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The Traditional Chinese Medicine (TCM) is the name given to traditional medical practices carried out through its thousand-year-old cultural evolution. The main theoretical foundations are based on this long experience, the Ying-Yang Theory, The 5 Elements Theory and others. The treatments are related to this philosophical framework based on the concept of the balanced chi that runs through the person's body. The chi regulates the spiritual, emotional, mental and physical balance and it's influenced by the ying and yang opposite forces. The disease appears when the chi flow is altered and a ying and yang unbalance is produced. It uses herbs and food therapies, physical exercises, meditation, acupuncture and soothing massages.

Its philosophical basis is the observation and knowledge of the fundamental laws governing the functioning of the human body and the interaction with the environment according to the cycles of Nature, thus trying to apply this understanding to the treatment of diseases and the keeping of health with several methods.

It is based on the theory that the human body already has a wide and sophisticated system of defences able to localize the diseases and to address its own energy and resources to cure the problems by itself. It has to be focused on reinforcing the self-cure internal functions already present in the human body without interfering in them and on the immune system itself when faced to disease.

In 1979 the WHO recognized acupuncture as an efficient method to treat at least 49 diseases and disorders. This number has been extended thanks to the research carried out in the following years.


Acupuncture, moxibustion, phytotherapy (medical herbs), nutrition, exercising (Tai Chi, Qi Gong) are an integral part of the Traditional Chinese Medicine (T.C.M.).

TCM is based on a theoretical and philosophical system supported by the research and observation over the last millennia, a “dialectical way of thinking” which studies the laws ruling the macrocosm as well as the microcosm.

The mainstays of a healthy and long life are the Yin-Yang, The 5-Element Theory, the Zang-Fu, the essence, the Qi, the blood (Xue), the body fluids, the meridians, the etiology, the pathogenesis, the diagnosis methods and the rules of prevention and treatment.

Yang is the realm of luminosity, heaven, clearness, expansion, activities, external expression, rising and shining.

Yin is the realm of darkness, earth, internal expression, the decreasing of an activity, rewinding, and falling.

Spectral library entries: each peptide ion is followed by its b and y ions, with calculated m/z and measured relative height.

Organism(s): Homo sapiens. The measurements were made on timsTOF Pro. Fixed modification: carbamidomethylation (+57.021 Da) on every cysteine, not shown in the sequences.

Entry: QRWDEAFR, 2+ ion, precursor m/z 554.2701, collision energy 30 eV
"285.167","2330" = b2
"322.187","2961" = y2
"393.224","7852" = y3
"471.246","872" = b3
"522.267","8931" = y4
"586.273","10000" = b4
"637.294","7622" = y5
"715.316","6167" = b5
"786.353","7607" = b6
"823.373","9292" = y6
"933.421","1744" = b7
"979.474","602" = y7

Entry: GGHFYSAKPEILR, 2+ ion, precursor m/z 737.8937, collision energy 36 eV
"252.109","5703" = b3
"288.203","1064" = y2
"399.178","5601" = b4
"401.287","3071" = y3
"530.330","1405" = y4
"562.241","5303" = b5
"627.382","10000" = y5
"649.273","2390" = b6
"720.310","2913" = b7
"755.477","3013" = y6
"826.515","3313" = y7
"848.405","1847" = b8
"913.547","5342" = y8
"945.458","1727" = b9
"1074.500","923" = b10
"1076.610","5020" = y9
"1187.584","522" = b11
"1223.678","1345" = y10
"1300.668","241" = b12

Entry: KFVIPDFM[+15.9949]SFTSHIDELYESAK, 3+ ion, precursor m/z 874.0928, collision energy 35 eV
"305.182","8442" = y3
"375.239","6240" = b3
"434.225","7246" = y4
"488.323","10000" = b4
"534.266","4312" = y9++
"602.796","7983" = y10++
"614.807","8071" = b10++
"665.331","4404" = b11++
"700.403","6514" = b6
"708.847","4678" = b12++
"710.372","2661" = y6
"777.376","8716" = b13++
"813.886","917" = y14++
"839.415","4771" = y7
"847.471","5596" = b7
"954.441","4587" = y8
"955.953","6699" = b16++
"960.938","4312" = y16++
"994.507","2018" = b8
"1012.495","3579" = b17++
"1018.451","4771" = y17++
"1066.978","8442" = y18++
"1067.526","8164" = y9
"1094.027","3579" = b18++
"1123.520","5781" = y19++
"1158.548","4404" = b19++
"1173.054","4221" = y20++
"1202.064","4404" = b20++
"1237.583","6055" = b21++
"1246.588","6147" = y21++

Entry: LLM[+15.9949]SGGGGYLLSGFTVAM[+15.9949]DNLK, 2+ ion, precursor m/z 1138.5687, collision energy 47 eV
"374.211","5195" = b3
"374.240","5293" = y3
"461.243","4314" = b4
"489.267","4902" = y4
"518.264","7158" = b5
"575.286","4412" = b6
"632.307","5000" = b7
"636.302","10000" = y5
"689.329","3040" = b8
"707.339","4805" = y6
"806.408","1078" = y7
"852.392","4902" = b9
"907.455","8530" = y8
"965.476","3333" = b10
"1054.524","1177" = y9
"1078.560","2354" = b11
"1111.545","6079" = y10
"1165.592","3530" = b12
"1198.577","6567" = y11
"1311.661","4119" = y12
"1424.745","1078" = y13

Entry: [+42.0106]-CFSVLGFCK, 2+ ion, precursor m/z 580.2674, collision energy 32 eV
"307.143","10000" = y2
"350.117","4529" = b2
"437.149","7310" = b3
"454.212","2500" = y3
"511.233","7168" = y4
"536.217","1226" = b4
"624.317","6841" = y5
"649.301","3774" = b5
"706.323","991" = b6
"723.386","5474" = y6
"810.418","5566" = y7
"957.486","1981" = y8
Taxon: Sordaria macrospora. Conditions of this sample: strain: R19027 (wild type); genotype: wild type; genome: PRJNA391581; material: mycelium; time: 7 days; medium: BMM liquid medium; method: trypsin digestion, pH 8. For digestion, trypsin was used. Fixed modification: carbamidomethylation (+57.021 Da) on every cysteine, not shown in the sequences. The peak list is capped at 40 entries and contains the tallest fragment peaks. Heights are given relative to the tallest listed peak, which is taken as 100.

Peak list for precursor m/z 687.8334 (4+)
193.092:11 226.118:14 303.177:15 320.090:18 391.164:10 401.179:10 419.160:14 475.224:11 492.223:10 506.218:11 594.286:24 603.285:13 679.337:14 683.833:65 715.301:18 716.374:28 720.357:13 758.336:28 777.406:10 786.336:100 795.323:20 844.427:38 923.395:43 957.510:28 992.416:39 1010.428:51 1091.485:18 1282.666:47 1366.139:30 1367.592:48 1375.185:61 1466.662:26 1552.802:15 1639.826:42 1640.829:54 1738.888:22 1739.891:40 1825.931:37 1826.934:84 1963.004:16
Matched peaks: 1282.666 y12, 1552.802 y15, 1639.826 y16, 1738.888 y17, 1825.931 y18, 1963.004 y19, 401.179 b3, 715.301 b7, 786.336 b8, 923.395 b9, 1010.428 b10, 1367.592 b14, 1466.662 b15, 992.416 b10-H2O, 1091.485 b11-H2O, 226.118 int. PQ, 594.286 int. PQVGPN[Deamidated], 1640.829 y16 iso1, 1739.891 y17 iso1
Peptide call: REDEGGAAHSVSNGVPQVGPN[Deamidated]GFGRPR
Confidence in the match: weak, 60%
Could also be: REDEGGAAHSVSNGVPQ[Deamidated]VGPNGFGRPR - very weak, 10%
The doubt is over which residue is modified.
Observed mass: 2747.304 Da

At the beginning, the Universe was in "Wu Chi" (which means "empty", "there is nothing"). Like an egg full of a "sea of air", it started to move and change continuously.

Out of that movement water was formed (by the 5-Element Theory). And water produced wood and wood produced fire. The fire heated up and expanded that "sea of air", that "egg", and a big explosion occurred (Big Bang?).

From that explosion, the clearest and lightest particles rose towards the sky: the Yang. And those dirtiest and heaviest descended towards the Earth: the Ying. Between the sky and the earth there is Man and Nature. Thus, we have the Yin-Yang principle defined within the trigram concept: Earth-Man-Sky.

As night and day, heat and cold, movement and stillness, "Movement and changes in Yin Yang promote development and change in everything." This is explained in Chapter "Manifestations of Yin and Yang" in the Suwen, the interdependence between those that are opposite and those that are complementary.

Universe expands. The force invigorating the most basic material structure in the world in the TCM is called Qi ("chi"). The concept of Qi is wide and is also used to explain each of the events or things that make up its manifestations.

Every Qi blocking or Qi obstruction leads to disturbances which may express themselves not only in the physical realm but also in the psychological and spiritual realms as well.

In order to be healthy the "concentration of energy" in the human body -which gives shape to all things -must flow harmoniously in accordance with the time in which it takes place (different seasons, schedules or ages) and it must be free from any obstacle (external, “perverse” climatic factors; or internal such as emotions) to be healthy.

The Qi transforms itself into matter but its essence is invisible. What we see is only the expression of the Qi (which is in the macrocosm, the universe, as well as in the microcosm, our body).